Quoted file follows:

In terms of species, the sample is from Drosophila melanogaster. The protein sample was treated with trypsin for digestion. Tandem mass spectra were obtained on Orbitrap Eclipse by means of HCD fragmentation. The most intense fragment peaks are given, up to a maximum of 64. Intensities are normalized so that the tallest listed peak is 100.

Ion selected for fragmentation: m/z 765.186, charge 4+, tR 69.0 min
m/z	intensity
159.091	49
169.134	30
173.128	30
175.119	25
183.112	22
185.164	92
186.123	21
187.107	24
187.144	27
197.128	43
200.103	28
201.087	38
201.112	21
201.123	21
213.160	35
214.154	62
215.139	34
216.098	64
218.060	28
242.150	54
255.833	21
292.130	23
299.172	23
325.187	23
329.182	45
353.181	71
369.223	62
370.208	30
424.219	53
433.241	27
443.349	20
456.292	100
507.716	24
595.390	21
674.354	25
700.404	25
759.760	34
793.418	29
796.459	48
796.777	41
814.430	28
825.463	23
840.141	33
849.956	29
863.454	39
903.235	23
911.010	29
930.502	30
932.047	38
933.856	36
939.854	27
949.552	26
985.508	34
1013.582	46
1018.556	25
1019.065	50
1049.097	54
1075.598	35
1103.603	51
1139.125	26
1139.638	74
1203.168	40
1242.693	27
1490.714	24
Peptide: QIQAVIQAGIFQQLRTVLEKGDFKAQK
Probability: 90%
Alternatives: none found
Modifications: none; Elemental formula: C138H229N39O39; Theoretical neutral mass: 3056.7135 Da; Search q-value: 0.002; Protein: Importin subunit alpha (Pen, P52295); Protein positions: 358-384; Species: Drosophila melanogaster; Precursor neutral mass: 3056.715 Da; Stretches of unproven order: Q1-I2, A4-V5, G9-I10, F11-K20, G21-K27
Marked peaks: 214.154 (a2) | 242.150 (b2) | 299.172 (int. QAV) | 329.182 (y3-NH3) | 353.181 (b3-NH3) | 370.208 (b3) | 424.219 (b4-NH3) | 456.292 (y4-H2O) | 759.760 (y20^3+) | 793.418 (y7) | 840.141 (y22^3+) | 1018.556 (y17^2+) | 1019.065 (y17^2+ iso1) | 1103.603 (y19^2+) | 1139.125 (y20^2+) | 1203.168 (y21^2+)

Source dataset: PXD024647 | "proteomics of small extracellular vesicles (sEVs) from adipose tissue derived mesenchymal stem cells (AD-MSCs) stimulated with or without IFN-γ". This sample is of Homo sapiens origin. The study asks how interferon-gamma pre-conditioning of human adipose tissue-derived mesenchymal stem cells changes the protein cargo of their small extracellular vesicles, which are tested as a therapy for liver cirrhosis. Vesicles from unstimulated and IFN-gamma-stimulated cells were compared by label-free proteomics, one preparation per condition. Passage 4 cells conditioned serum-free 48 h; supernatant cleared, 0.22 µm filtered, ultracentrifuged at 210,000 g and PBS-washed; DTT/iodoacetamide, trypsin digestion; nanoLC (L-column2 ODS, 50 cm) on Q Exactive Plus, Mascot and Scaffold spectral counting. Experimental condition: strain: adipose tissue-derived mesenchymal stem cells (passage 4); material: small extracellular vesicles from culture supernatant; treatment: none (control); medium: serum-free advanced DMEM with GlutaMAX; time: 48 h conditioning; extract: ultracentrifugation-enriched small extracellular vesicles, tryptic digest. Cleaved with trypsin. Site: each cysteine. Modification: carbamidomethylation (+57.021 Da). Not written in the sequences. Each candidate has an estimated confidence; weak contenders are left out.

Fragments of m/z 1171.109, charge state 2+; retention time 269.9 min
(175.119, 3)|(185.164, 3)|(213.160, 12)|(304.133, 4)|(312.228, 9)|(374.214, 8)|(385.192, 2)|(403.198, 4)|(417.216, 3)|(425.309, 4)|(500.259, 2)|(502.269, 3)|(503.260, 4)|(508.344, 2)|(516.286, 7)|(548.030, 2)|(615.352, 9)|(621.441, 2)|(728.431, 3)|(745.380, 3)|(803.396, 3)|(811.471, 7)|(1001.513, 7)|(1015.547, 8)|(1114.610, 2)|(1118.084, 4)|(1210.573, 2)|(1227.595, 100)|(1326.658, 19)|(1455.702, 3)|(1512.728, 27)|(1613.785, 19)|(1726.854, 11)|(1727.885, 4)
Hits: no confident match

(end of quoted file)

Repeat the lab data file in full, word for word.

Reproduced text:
In terms of species, the sample is from Drosophila melanogaster. The protein sample was treated with trypsin for digestion. Tandem mass spectra were obtained on Orbitrap Eclipse by means of HCD fragmentation. The most intense fragment peaks are given, up to a maximum of 64. Intensities are normalized so that the tallest listed peak is 100.

Ion selected for fragmentation: m/z 765.186, charge 4+, tR 69.0 min
m/z	intensity
159.091	49
169.134	30
173.128	30
175.119	25
183.112	22
185.164	92
186.123	21
187.107	24
187.144	27
197.128	43
200.103	28
201.087	38
201.112	21
201.123	21
213.160	35
214.154	62
215.139	34
216.098	64
218.060	28
242.150	54
255.833	21
292.130	23
299.172	23
325.187	23
329.182	45
353.181	71
369.223	62
370.208	30
424.219	53
433.241	27
443.349	20
456.292	100
507.716	24
595.390	21
674.354	25
700.404	25
759.760	34
793.418	29
796.459	48
796.777	41
814.430	28
825.463	23
840.141	33
849.956	29
863.454	39
903.235	23
911.010	29
930.502	30
932.047	38
933.856	36
939.854	27
949.552	26
985.508	34
1013.582	46
1018.556	25
1019.065	50
1049.097	54
1075.598	35
1103.603	51
1139.125	26
1139.638	74
1203.168	40
1242.693	27
1490.714	24
Peptide: QIQAVIQAGIFQQLRTVLEKGDFKAQK
Probability: 90%
Alternatives: none found
Modifications: none; Elemental formula: C138H229N39O39; Theoretical neutral mass: 3056.7135 Da; Search q-value: 0.002; Protein: Importin subunit alpha (Pen, P52295); Protein positions: 358-384; Species: Drosophila melanogaster; Precursor neutral mass: 3056.715 Da; Stretches of unproven order: Q1-I2, A4-V5, G9-I10, F11-K20, G21-K27
Marked peaks: 214.154 (a2) | 242.150 (b2) | 299.172 (int. QAV) | 329.182 (y3-NH3) | 353.181 (b3-NH3) | 370.208 (b3) | 424.219 (b4-NH3) | 456.292 (y4-H2O) | 759.760 (y20^3+) | 793.418 (y7) | 840.141 (y22^3+) | 1018.556 (y17^2+) | 1019.065 (y17^2+ iso1) | 1103.603 (y19^2+) | 1139.125 (y20^2+) | 1203.168 (y21^2+)

Source dataset: PXD024647 | "proteomics of small extracellular vesicles (sEVs) from adipose tissue derived mesenchymal stem cells (AD-MSCs) stimulated with or without IFN-γ". This sample is of Homo sapiens origin. The study asks how interferon-gamma pre-conditioning of human adipose tissue-derived mesenchymal stem cells changes the protein cargo of their small extracellular vesicles, which are tested as a therapy for liver cirrhosis. Vesicles from unstimulated and IFN-gamma-stimulated cells were compared by label-free proteomics, one preparation per condition. Passage 4 cells conditioned serum-free 48 h; supernatant cleared, 0.22 µm filtered, ultracentrifuged at 210,000 g and PBS-washed; DTT/iodoacetamide, trypsin digestion; nanoLC (L-column2 ODS, 50 cm) on Q Exactive Plus, Mascot and Scaffold spectral counting. Experimental condition: strain: adipose tissue-derived mesenchymal stem cells (passage 4); material: small extracellular vesicles from culture supernatant; treatment: none (control); medium: serum-free advanced DMEM with GlutaMAX; time: 48 h conditioning; extract: ultracentrifugation-enriched small extracellular vesicles, tryptic digest. Cleaved with trypsin. Site: each cysteine. Modification: carbamidomethylation (+57.021 Da). Not written in the sequences. Each candidate has an estimated confidence; weak contenders are left out.

Fragments of m/z 1171.109, charge state 2+; retention time 269.9 min
(175.119, 3)|(185.164, 3)|(213.160, 12)|(304.133, 4)|(312.228, 9)|(374.214, 8)|(385.192, 2)|(403.198, 4)|(417.216, 3)|(425.309, 4)|(500.259, 2)|(502.269, 3)|(503.260, 4)|(508.344, 2)|(516.286, 7)|(548.030, 2)|(615.352, 9)|(621.441, 2)|(728.431, 3)|(745.380, 3)|(803.396, 3)|(811.471, 7)|(1001.513, 7)|(1015.547, 8)|(1114.610, 2)|(1118.084, 4)|(1210.573, 2)|(1227.595, 100)|(1326.658, 19)|(1455.702, 3)|(1512.728, 27)|(1613.785, 19)|(1726.854, 11)|(1727.885, 4)
Hits: no confident match